BERLIN (Reuters) - Subsidies to help persuade Germans to buy electric vehicles have helped boost demand but cannot go on forever, Chancellor Angela Merkel said on Thursday.
Germany wants to increase electric car sales, especially in the wake of a diesel emissions cheating scandal that has engulfed the auto industry in the last three years.
A 1 billion euro ($1.2 billion) subsidy scheme helped more than double sales last year.
“Now there is talk about extending (incentives). But this cannot be a permanent subsidy,” she told an e-mobility event, reiterating that Germany would miss its target of having 1 million electric vehicles on the road by 2020 by two years.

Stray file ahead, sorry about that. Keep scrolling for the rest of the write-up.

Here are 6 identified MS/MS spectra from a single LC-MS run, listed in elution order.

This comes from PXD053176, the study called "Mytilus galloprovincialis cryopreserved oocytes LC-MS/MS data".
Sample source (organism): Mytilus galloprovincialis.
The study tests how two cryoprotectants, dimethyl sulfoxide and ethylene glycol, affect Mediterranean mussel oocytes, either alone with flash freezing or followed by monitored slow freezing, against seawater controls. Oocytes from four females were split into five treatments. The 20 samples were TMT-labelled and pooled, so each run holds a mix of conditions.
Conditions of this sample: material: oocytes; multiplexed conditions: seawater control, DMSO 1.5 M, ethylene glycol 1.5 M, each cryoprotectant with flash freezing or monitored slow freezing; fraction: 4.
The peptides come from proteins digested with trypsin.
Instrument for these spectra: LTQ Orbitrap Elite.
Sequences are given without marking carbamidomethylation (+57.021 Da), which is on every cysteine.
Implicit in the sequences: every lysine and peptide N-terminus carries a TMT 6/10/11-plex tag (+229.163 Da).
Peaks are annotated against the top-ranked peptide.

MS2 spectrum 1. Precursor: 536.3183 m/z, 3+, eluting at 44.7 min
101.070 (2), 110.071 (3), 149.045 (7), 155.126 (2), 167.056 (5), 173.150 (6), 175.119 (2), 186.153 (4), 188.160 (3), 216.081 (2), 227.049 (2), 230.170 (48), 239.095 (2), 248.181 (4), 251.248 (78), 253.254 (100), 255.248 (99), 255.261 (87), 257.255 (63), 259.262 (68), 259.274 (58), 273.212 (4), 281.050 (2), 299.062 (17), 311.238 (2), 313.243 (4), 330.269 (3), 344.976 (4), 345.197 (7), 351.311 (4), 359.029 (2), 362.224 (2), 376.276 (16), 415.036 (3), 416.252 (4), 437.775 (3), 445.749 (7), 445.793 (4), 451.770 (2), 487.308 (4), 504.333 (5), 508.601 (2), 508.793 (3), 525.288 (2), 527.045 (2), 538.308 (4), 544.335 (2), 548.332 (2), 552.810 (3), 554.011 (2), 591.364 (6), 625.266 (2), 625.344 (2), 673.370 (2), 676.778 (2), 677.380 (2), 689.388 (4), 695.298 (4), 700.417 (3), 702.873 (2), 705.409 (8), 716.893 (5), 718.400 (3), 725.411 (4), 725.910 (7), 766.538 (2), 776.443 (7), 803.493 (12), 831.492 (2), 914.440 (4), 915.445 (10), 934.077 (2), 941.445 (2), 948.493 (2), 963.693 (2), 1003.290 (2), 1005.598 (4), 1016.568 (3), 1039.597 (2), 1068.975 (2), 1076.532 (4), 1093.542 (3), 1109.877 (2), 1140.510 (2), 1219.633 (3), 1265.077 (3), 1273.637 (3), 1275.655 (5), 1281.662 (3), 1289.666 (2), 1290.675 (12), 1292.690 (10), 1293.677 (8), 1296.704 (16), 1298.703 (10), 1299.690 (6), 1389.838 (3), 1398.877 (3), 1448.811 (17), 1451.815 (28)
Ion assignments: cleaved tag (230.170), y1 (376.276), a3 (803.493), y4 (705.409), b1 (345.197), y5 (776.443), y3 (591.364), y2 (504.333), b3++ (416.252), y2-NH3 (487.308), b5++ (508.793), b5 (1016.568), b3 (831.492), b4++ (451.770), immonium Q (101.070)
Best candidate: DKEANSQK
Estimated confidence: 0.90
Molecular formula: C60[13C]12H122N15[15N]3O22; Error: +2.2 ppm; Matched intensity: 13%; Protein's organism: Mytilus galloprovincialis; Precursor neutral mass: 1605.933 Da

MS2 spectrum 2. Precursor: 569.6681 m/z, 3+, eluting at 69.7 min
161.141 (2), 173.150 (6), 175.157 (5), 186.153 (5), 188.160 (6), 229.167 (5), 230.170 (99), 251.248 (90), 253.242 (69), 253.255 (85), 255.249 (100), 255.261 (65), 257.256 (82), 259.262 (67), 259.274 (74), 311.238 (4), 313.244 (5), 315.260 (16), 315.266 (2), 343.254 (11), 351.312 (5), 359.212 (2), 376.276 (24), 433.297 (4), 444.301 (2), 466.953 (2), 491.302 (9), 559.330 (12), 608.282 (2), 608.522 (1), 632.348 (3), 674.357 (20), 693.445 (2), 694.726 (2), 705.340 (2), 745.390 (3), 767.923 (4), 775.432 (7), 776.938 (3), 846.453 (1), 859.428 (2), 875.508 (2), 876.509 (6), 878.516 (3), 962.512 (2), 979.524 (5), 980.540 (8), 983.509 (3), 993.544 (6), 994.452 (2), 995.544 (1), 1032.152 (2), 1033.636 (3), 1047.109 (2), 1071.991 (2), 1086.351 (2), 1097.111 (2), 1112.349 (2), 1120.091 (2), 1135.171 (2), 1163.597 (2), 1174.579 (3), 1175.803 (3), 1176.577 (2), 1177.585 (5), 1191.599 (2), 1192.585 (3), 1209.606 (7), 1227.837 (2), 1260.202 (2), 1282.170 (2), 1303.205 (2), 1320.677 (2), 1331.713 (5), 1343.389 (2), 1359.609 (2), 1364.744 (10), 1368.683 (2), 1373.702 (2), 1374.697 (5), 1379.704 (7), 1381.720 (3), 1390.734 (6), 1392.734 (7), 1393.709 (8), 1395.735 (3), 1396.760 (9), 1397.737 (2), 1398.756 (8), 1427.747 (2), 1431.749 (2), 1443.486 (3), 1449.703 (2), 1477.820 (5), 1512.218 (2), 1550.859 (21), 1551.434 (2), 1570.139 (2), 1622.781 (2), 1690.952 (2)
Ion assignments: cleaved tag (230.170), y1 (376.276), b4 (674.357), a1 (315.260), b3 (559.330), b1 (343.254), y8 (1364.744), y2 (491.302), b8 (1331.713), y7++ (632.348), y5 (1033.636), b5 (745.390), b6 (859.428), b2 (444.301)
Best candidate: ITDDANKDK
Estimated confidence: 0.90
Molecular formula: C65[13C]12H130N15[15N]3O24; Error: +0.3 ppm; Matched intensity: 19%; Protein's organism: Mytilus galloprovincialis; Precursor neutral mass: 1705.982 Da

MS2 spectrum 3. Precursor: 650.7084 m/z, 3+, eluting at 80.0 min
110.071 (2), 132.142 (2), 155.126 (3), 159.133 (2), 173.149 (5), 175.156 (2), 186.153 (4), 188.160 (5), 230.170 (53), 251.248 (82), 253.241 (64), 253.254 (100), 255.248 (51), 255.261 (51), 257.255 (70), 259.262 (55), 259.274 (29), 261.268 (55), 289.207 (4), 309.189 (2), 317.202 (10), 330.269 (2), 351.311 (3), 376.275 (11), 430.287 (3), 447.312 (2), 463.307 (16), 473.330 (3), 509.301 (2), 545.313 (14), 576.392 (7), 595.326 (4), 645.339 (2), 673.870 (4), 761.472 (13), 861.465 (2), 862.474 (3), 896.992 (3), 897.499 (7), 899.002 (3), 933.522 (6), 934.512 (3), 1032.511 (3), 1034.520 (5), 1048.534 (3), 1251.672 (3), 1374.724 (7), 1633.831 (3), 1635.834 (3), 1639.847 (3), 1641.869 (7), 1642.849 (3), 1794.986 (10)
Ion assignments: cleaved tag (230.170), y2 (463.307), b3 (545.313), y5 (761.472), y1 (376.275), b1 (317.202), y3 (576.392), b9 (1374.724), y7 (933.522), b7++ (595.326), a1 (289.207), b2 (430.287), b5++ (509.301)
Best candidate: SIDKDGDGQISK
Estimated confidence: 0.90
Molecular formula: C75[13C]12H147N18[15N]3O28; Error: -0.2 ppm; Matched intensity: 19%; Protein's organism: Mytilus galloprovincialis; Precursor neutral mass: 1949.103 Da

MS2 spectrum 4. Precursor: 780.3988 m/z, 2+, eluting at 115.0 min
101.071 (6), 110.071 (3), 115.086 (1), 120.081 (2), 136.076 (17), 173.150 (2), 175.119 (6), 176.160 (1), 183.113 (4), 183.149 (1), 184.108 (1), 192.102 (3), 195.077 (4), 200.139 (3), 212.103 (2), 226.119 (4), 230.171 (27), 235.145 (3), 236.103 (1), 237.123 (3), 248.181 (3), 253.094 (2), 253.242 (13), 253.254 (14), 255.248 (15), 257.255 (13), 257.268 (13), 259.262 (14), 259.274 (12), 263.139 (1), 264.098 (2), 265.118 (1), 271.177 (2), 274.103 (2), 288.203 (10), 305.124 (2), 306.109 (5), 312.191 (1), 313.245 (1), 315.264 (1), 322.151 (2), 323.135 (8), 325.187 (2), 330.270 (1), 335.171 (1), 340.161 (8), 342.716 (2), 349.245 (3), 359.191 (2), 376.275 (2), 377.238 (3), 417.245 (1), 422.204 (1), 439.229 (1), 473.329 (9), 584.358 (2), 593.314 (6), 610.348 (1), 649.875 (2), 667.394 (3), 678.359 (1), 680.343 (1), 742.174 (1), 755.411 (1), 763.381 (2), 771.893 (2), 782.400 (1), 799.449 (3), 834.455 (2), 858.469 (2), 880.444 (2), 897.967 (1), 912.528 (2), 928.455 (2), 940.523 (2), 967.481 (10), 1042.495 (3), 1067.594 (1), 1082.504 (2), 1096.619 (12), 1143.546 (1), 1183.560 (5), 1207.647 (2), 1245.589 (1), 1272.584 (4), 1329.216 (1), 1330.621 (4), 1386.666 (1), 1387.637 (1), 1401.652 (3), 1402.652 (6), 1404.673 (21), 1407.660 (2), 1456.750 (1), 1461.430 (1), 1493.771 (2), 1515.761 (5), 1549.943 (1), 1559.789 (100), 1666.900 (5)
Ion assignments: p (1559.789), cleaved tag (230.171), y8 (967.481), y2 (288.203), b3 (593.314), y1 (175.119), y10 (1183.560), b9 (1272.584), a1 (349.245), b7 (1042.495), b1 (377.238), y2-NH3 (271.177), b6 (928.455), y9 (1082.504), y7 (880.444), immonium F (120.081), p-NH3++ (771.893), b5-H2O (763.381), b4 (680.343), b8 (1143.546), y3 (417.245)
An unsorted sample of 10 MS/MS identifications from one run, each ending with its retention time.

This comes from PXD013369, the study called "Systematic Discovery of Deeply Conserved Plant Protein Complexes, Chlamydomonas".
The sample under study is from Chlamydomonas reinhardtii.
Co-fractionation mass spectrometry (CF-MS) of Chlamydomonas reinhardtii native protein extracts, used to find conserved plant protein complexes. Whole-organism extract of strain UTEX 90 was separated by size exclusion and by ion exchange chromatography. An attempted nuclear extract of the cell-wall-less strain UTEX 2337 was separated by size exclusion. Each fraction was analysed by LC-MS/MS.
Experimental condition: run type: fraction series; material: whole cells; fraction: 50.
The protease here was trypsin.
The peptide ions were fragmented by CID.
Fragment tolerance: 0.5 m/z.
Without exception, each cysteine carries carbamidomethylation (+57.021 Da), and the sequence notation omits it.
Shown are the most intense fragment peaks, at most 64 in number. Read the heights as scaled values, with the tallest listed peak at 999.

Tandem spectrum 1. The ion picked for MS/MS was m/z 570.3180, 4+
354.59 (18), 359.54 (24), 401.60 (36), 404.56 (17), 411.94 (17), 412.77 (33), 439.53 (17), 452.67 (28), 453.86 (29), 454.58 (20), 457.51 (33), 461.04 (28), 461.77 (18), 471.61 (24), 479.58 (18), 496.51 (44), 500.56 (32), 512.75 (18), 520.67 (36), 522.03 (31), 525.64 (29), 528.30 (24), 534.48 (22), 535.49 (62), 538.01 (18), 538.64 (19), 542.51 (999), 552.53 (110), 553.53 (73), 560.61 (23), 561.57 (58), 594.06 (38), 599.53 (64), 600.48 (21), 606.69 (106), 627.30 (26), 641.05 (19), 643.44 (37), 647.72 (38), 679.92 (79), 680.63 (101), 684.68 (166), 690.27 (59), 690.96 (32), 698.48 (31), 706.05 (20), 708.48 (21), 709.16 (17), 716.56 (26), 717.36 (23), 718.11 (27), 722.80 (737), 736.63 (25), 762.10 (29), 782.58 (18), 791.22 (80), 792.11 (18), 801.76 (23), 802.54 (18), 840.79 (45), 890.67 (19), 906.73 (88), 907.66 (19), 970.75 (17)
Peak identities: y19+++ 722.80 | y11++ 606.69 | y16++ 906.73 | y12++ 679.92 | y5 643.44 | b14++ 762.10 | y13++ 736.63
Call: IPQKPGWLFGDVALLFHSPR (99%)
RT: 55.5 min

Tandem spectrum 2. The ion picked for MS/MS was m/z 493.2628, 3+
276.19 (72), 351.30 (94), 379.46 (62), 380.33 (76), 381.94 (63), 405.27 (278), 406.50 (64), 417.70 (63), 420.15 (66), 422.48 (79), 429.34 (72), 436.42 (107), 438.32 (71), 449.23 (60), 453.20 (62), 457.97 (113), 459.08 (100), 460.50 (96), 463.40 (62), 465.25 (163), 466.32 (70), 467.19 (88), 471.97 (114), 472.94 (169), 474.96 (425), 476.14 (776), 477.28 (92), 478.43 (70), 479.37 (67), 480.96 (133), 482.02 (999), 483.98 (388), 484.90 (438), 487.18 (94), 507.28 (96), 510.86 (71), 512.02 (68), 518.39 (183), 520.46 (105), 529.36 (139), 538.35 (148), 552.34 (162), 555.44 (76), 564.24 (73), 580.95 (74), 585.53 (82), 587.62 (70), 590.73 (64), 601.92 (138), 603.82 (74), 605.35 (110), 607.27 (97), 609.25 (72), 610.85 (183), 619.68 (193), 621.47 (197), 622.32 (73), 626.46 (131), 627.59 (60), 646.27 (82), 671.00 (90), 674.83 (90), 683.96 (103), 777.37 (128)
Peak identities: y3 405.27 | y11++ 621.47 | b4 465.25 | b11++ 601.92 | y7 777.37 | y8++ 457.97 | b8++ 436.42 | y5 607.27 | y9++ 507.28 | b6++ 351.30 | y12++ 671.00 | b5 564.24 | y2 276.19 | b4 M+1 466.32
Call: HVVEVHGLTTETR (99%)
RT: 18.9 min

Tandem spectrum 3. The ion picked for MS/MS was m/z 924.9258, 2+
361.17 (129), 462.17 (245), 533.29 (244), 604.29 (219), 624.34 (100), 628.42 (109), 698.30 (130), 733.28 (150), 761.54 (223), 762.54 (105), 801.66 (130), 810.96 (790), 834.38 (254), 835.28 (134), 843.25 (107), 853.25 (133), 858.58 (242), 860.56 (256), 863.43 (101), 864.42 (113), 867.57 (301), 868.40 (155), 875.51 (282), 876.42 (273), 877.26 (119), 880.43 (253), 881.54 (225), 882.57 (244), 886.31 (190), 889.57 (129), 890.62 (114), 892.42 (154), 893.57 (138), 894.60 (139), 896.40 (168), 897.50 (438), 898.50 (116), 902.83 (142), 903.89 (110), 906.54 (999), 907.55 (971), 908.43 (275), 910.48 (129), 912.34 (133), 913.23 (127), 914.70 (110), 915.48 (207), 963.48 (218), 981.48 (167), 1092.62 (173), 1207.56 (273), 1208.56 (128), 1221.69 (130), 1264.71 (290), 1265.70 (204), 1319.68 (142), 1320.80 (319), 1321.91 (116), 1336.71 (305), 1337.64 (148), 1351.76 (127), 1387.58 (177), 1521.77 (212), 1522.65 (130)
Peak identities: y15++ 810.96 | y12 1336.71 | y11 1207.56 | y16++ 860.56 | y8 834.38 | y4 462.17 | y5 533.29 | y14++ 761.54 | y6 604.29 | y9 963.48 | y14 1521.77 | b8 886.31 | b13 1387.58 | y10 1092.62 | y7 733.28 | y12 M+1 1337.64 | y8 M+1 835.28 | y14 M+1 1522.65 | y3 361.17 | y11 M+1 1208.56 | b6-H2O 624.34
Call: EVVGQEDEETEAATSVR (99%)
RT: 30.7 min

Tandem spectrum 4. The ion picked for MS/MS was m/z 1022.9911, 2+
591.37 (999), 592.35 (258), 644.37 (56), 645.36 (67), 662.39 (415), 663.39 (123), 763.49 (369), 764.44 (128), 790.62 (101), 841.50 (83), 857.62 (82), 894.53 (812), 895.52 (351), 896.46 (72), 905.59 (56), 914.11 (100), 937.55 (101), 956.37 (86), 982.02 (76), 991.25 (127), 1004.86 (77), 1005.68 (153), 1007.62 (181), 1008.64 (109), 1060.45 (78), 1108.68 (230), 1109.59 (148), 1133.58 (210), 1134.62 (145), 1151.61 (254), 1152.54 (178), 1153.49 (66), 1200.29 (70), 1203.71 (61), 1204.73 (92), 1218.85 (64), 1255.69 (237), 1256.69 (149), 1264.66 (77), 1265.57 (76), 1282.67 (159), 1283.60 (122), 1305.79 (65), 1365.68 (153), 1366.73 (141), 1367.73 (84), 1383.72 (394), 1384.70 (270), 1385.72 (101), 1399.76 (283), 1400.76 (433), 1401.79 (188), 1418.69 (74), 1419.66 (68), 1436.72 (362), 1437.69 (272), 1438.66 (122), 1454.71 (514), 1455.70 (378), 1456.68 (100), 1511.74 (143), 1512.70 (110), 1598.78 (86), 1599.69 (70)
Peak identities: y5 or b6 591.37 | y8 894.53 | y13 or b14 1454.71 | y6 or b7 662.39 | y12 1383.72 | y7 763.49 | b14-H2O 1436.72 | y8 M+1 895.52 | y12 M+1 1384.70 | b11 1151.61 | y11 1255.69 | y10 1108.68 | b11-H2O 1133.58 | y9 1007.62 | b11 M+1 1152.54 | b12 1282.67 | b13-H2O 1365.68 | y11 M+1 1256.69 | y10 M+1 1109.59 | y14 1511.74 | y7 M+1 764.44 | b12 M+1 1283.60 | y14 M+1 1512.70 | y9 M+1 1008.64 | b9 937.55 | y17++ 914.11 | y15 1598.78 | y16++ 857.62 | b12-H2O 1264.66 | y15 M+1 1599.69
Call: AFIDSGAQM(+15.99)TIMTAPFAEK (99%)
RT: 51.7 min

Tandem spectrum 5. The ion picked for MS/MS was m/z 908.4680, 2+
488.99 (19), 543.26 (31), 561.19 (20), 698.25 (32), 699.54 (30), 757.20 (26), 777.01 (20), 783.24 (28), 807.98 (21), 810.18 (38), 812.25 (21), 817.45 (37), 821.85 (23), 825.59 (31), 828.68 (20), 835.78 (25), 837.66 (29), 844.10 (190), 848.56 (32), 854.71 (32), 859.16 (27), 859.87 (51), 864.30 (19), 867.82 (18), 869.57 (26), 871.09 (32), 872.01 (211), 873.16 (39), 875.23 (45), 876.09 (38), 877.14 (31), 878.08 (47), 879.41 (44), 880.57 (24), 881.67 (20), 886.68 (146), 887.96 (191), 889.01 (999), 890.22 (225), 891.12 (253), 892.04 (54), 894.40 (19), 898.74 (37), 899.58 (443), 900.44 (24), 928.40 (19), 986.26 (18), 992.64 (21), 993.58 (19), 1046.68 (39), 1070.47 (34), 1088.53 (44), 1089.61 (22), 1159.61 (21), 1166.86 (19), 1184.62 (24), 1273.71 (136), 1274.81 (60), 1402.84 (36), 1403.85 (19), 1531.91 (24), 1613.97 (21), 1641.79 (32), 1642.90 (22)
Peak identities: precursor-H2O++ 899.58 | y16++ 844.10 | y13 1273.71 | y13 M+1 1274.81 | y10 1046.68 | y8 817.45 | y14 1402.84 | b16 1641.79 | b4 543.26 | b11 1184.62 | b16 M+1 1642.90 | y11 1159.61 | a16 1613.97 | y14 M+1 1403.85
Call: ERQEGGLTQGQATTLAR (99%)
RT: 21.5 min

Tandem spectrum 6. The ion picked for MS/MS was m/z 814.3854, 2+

She also repeated her call for European countries to develop battery cells. Currently the industry sources them from Asian manufacturers.
“I am not sure if it is a good thing if we don’t know what happens in these cells. Therefore I will try to push for a European development... Germany is ready to take part,” Merkel said, saying she was uncertain about relying fully on China.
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Reporting by Maria Sheahan and Madeline Chambers; editing by Thomas Seythal/Keith Weir